Funding the green transition need not be as hard as the government thinks

This post is by Colin Hines, convenor of the UK Green New Deal Group.

The US and Canada heat dome, Siberian forest fires, devastating floods in Germany and surrounding countries, and the truly grim fact that the Amazon is now a carbon emitter rather than a sink, have resulted in a new sense of urgency from alarmed scientists and political leaders about the need to act urgently on the climate and biodiversity crises.

Green promises aren’t backed by policy or funding
However, the UK government, despite being host to the COP26 climate summit this November, has only issued a stream of green promises, with little policy content to back them up or funding for the scale of what is required.

Similarly, the pandemic has highlighted that, along with pre-2020 underfunding of health, education, benefits, housing and the legal system, the inequalities in the provision of these services have only intensified. The same holds true for personal finances. Those with adequate incomes and pensions have reportedly been able to save around £200 billion during the lockdowns while, for others, debt levels have soared.

As we emerge from Covid, those concerned about the need to move fast towards adequate funding for these environmental and social problems are in for a rude shock.

Austerity is at odds with building back better
The shape of things to come was exemplified by the Chancellor Rishi Sunak slashing the aid budget under the guise of having no choice, as he tots up what he needs to cover the huge Covid bill. National austerity measures will doubtless be the next step and, indeed, pressure for this, both from inside the Conservative party and the media, is already increasing, despite promises of building back better and greener.

By contrast, campaigners, experts and concerned politicians already know exactly what policies are required to meet social and environmental priorities. In most cases a rough estimate of the money involved also exists. Indeed, these issues are increasingly being viewed together, with the solutions proposed being a globally agreed definition of what constitutes the Green New Deal. This is a programme that acknowledges the interdependencies of the climate and social crises that we face, both nationally and internationally, and sets out to solve them together.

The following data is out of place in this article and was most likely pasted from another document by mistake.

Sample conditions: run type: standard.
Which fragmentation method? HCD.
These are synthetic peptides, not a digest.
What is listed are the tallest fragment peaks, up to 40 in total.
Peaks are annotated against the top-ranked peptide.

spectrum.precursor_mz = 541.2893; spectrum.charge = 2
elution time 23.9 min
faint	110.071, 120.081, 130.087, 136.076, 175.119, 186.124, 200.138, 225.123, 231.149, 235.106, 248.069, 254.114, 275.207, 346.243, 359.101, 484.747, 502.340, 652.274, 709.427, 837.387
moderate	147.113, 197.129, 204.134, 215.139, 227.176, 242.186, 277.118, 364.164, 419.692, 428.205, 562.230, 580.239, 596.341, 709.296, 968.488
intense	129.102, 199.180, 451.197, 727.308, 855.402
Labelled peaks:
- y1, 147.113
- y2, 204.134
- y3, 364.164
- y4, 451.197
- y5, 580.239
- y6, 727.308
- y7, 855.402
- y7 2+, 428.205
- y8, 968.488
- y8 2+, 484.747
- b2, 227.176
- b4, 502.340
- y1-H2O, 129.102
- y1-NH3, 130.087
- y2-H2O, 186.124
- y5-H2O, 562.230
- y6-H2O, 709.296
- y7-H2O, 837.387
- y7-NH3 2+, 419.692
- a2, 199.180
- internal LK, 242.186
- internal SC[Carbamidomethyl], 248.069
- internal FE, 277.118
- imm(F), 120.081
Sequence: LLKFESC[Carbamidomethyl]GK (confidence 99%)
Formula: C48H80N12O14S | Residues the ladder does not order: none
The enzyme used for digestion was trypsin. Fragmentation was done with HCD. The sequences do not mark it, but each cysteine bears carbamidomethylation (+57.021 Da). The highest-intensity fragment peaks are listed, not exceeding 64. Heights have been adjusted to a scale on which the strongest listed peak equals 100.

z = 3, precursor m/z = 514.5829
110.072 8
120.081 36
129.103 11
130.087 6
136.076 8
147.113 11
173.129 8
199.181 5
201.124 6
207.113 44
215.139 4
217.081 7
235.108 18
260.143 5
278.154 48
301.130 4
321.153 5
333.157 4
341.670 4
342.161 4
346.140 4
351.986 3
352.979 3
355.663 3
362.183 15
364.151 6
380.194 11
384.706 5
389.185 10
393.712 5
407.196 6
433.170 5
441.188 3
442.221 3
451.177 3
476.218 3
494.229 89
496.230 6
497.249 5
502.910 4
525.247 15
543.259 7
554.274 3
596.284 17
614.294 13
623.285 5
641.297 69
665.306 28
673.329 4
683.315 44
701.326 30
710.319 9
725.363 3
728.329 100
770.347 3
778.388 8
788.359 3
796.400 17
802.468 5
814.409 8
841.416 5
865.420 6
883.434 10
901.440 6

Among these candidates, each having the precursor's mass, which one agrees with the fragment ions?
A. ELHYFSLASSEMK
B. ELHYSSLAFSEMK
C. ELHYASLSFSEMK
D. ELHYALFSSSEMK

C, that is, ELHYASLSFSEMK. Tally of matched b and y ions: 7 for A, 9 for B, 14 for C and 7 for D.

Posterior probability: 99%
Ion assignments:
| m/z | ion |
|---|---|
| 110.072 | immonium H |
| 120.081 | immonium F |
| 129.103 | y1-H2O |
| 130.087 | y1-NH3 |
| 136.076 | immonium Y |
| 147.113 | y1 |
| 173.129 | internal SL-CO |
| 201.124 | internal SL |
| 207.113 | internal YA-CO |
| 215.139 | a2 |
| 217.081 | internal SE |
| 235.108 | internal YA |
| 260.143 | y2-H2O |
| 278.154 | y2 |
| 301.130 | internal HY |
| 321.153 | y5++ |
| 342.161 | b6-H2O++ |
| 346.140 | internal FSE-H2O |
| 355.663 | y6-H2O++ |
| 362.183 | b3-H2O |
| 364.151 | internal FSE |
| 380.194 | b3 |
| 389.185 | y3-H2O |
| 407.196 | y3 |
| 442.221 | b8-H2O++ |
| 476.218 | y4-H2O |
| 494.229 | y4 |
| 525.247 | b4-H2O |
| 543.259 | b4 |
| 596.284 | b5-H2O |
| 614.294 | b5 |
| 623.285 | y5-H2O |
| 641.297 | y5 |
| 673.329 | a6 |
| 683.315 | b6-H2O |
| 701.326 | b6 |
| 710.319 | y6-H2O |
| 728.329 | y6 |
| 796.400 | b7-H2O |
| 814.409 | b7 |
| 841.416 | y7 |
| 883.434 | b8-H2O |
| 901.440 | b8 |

There’s an answer to how to pay for it
Such a massive and potentially unifying set of demands will, however, never come to fruition unless the question of how to pay for it is answered. The roadblock is always political will, since there is a fundamental lack of understanding of exactly where the massive funding needed should come from.

The answer is a combination of sources that I have termed ‘QuEST’. Developed with tax expert Richard Murphy, and in consultation with other members of the Green New Deal group, this stands for ‘quantitative easing (QE), savings and taxation’: all the main sources for funding the expenditure needed

QE is the £900 billion government money creation programme, used during the 2008-09 crisis to support the banks, and then again during the Covid crisis to support workers and businesses. Now is the time to start ‘Green QE’, using government created money to invest directly in public and private sector projects that deliver adequate social provision whilst also tackling the climate crisis.

Savings will also have a pivotal role. Rishi Sunak has promised to launch a ‘green bond’ this summer. If savers were given adequate incentives, Richard Murphy and I have shown this could finance the Green New Deal, through a Green Recovery ISA enabling, usually older, savers to fund green jobs in every constituency.

Finally, a more progressive taxation system is needed, that simultaneously tackles inequality and finances a rapid carbon reduction strategy.

It is our hope that the government will realise that money need not be a constraint to achieving its end goals, and that it can be relatively easily found. But, given the austerity instincts of many senior Conservatives, opposition parties should make this their central demand, as a precursor to including it in their manifestos for the next election.

Only by committing funding through a comprehensive strategy such as this will the UK be able to ensure well paid, secure jobs to rebuild the country’s tattered social infrastructure and tackle the fast rising threats of the climate and biodiversity crises.

One comment

  • Michael Corcoran

    The CEE Bill seeks to extend the UK’s responsibility to achieve net zero to take account of GHG emissions associated with imports. This shift towards consumer rather than producer based accounting (although, clearly, both sides need to take responsibility for their actions) raises issues as to how, practically, the UK can mitigate for emissions that occur beyond its territorial boundaries. It certainly could not achieve this by sequestering these emissions within the UK.

    What sort of interventions could the UK make and for which it could claim ownership? And, given that the financial consequences are likely to be huge, what are the most effective means in the QuEST toolbox to accomplish these?

    As a postscript… Given that this could only be made meaningful if adopted internationally, the UK should count itself fortunate compared to Switzerland, whose import associated emissions are twice that of its territorial emissions!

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